Aerial Photography Apparatusleisure
The drawings in this patent for an early aerial photography system are relatively simple, and even seem a bit silly with a camera suspended from a kite string. But looks can be deceiving. Turns out, Mr. Eddy was famous for his photographic and meteorological experiments with kites. In fact, on May 30, 1895, Eddy took the first kite-based photograph in the Americas (seven years after the first ever kite-based photographs, taken by Arthur Batut). Mr. Eddy professionally as an accountant and journalist, but it’s clear his passion was in science and technology…and inventing. Ironically, it’s difficult to find the early Eddy kite photographs online.
This is the last, I believe, of the Victor Travers hammock patents, ending a period of about fourteen years of hammock-related invention and innovation by Mr. Travers and his company. Perhaps reflective of the ending of that period, this patent is directed at something that is, at best, an incremental improvement on a Travers application filed just over a week before the application underlying this patent. In his 492,852 patent, Mr. Travers describes a spreader that can be folder, and illustrates a spreader having a series of segments attached at pivot points. Here, he shows an alternative arrangement of spreader segments…and attaches a canopy to the spreader. He even reused the main drawing from that earlier patent, although the female figure is reading a different book in the figure in this patent (it actually has a title, where the book in the figure of the earlier patent does not). And the title of that book is one of my favorite historical patent puzzles. What is it? Is it a real book? My best guess at the title is, in Latin, Mars Pre Ut Vivas, which roughly (and perhaps not accurately) translates to “May you live dancing.”
This patent is directed to a hammock spreader that can be “readily folded for packing and other purposes.” It is notable for its intricate main drawing, which is reminiscent of an image of a woman lounging on a hammock that the Travers Brothers Company used in its corporate letterhead.
This patent for a hammock spreader shows a bit of patent strategy, as the underlying application was filed on the same date as the application that produced U.S. patent no. 381,864 for Mr. Travers, which issued on the same date as this patent. This patent appears to illustrate the holder claimed in the other patent, although it is difficult to tell if all details are included here. To avoid any prior art effect of the disclosure in this application on claims for the holder in the other application, Mr. Travers and his attorney filed both applications on the same day, a strategy (and legal necessity) that is still used today.
Hammock Holder for Supporting Ropesleisure
This patent for a holder reflects a bit of a departure from the holder disclosed in U.S. patent no. 240,866, an earlier patent of Mr. Travers. The holder of the earlier patent was actually manufactured (I have one), but I have not seen any evidence that the holder of this application was ever made. Also interesting, this patent shows a bit of patent strategy. Mr. Travers filed two applications on December 12, 1887 - the application underlying this patent and the application underlying U.S. patent No. 381,863, which issued alongside this patent on April 24, 1888. This patent claims the holder that appears to be shown in the other patent, although it is difficult to tell if all details of the holder are included in the other patent. To avoid any prior art effect of the disclosure in that application on claims for the holder in this application, Mr. Travers and his attorney filed both applications on the same day, a strategy (and legal necessity) that is still used today.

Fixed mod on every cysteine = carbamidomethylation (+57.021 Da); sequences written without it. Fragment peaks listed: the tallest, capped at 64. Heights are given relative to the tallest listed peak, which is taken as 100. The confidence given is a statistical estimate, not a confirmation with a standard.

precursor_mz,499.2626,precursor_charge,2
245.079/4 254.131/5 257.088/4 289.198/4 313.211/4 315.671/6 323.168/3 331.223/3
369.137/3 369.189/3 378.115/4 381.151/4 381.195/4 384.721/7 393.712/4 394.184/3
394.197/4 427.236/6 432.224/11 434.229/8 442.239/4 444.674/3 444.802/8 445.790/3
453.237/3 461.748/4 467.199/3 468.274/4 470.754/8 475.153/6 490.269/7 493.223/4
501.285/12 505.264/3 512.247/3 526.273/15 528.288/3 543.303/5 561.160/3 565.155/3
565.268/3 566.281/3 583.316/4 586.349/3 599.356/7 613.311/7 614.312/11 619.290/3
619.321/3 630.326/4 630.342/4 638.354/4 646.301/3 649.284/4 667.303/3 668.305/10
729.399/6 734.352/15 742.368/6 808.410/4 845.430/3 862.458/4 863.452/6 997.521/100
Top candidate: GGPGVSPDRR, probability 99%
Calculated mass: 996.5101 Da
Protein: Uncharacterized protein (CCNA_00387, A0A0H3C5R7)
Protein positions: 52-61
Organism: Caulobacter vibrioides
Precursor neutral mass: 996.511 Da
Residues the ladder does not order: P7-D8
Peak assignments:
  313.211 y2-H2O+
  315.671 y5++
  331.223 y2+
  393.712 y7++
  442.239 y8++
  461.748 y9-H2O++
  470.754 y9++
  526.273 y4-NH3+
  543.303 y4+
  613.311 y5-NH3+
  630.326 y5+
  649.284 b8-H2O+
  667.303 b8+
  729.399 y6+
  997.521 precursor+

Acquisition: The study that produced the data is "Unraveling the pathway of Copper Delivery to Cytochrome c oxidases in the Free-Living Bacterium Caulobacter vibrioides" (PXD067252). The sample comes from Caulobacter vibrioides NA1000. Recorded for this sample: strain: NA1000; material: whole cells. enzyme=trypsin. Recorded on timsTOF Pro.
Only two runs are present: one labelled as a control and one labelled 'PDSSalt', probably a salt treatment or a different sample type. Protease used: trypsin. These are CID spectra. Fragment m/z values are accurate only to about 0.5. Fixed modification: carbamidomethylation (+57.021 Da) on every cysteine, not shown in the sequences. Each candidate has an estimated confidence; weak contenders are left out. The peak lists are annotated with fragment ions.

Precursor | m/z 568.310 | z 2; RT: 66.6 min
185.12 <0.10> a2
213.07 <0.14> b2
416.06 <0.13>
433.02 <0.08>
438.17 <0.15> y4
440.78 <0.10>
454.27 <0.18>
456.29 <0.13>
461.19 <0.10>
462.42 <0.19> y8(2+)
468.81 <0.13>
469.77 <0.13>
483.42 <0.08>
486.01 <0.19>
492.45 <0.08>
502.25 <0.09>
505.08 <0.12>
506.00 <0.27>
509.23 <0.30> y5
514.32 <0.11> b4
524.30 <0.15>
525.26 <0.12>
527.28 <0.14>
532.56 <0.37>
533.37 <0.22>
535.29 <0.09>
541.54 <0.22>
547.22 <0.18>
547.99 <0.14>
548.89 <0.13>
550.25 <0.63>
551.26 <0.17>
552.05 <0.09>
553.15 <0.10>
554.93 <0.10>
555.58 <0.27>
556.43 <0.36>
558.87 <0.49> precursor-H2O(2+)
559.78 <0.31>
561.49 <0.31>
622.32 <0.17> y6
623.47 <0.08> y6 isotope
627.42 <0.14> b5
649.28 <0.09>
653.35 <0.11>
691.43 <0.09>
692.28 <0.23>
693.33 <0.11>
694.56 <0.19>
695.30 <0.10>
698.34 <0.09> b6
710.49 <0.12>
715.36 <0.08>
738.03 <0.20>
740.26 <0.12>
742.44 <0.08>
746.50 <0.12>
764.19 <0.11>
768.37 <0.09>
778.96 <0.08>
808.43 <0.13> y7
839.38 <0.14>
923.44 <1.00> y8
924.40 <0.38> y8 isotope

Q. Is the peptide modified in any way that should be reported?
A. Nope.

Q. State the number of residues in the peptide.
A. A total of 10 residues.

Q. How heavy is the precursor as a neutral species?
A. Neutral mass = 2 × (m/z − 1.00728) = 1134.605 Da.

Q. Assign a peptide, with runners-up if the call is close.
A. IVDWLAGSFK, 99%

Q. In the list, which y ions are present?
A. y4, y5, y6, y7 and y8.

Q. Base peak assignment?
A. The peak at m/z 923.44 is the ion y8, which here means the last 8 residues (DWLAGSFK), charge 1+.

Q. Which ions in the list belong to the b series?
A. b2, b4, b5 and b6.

According to the inventor, this patent provides a cheap, comfortable, and durable hammock chair. The gentleman in the drawing certainly looks comfortable. The innovation here appears to be the automatic placement of the foot rest “into position when a person enters the hammock” in response to the person’s weight acting on the cords and bars of the hammock.
This patent is quite interesting when viewed in context with some of the later Travers hammock-related patents, particularly those directed at cinches for tightening ropes that secure a hammock to a support, such as a tree. The invention here seems anything but secure: ‘The suspension of a hammock from the backs of ordinary chairs, so that a hammock or a hammock-bed may be readily put up…without the use of permanent fastenings.’ I don’t think I’ve ever had the urge, or need, to suspend a hammock from ordinary chairs and, even if I had the particular chairs illustrated in FIG. 1, I doubt I’d give it a try. I wonder if Mr. Travers had some stories to tell about his development efforts with this invention. Perhaps he even had some bruises to show folks.
Victor Travers criticized one of his prior patents in describing the need for his invention described in this patent, the simple idea of attaching the headrest to the spreader instead of securing it to the body of the hammock.
This appears to be the first patent hammock-related patent application of Victor Travers. Here, the body of the hammock is relatively intricate while the connectors between the suspension ropes and the rope tied to the trees is just a simple loop. Some of his later patents focus on tighteners for the ropes used to tie the hammock to trees instead of the hammock body.
Clasp for Adjusting Hammocksleisure
This patent is memorable for the idyllic image of a hammock strung between two trees and flapping in the breeze. The inventor’s company made a product marked with the patent, too, with minor adjustments. Travers Brothers branded hammock clasps actually looked like boat anchors.